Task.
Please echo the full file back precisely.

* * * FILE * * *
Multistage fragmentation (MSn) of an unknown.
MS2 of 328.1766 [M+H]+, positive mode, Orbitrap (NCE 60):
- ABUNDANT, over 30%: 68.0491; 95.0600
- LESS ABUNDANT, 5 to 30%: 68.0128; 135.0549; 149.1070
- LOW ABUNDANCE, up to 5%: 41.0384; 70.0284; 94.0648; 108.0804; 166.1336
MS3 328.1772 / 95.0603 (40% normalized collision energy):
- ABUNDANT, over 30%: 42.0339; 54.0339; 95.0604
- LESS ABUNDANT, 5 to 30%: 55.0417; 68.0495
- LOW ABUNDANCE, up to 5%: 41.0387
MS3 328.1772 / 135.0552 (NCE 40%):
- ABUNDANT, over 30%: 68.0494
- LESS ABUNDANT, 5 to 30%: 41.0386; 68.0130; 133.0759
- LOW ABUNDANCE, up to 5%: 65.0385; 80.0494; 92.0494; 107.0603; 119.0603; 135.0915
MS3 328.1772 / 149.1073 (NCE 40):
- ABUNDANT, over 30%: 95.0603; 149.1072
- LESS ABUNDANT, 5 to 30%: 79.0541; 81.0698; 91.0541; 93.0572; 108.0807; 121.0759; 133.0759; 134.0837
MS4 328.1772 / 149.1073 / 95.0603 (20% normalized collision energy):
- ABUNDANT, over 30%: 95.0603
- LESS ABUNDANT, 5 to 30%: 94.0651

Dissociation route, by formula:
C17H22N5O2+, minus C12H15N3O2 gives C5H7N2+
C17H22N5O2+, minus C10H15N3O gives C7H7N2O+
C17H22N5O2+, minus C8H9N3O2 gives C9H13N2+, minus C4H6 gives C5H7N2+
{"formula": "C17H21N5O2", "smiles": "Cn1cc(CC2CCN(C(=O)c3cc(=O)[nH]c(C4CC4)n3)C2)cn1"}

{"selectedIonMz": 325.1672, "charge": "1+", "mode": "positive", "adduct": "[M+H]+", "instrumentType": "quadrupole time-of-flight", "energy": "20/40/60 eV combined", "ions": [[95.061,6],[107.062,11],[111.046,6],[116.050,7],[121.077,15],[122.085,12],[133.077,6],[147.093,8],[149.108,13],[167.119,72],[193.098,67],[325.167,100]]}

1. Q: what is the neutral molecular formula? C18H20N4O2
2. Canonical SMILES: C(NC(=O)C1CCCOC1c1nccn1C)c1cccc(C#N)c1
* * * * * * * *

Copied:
Multistage fragmentation (MSn) of an unknown.
MS2 of 328.1766 [M+H]+, positive mode, Orbitrap (NCE 60):
- ABUNDANT, over 30%: 68.0491; 95.0600
- LESS ABUNDANT, 5 to 30%: 68.0128; 135.0549; 149.1070
- LOW ABUNDANCE, up to 5%: 41.0384; 70.0284; 94.0648; 108.0804; 166.1336
MS3 328.1772 / 95.0603 (40% normalized collision energy):
- ABUNDANT, over 30%: 42.0339; 54.0339; 95.0604
- LESS ABUNDANT, 5 to 30%: 55.0417; 68.0495
- LOW ABUNDANCE, up to 5%: 41.0387
MS3 328.1772 / 135.0552 (NCE 40%):
- ABUNDANT, over 30%: 68.0494
- LESS ABUNDANT, 5 to 30%: 41.0386; 68.0130; 133.0759
- LOW ABUNDANCE, up to 5%: 65.0385; 80.0494; 92.0494; 107.0603; 119.0603; 135.0915
MS3 328.1772 / 149.1073 (NCE 40):
- ABUNDANT, over 30%: 95.0603; 149.1072
- LESS ABUNDANT, 5 to 30%: 79.0541; 81.0698; 91.0541; 93.0572; 108.0807; 121.0759; 133.0759; 134.0837
MS4 328.1772 / 149.1073 / 95.0603 (20% normalized collision energy):
- ABUNDANT, over 30%: 95.0603
- LESS ABUNDANT, 5 to 30%: 94.0651

Dissociation route, by formula:
C17H22N5O2+, minus C12H15N3O2 gives C5H7N2+
C17H22N5O2+, minus C10H15N3O gives C7H7N2O+
C17H22N5O2+, minus C8H9N3O2 gives C9H13N2+, minus C4H6 gives C5H7N2+
{"formula": "C17H21N5O2", "smiles": "Cn1cc(CC2CCN(C(=O)c3cc(=O)[nH]c(C4CC4)n3)C2)cn1"}

{"selectedIonMz": 325.1672, "charge": "1+", "mode": "positive", "adduct": "[M+H]+", "instrumentType": "quadrupole time-of-flight", "energy": "20/40/60 eV combined", "ions": [[95.061,6],[107.062,11],[111.046,6],[116.050,7],[121.077,15],[122.085,12],[133.077,6],[147.093,8],[149.108,13],[167.119,72],[193.098,67],[325.167,100]]}

1. Q: what is the neutral molecular formula? C18H20N4O2
2. Canonical SMILES: C(NC(=O)C1CCCOC1c1nccn1C)c1cccc(C#N)c1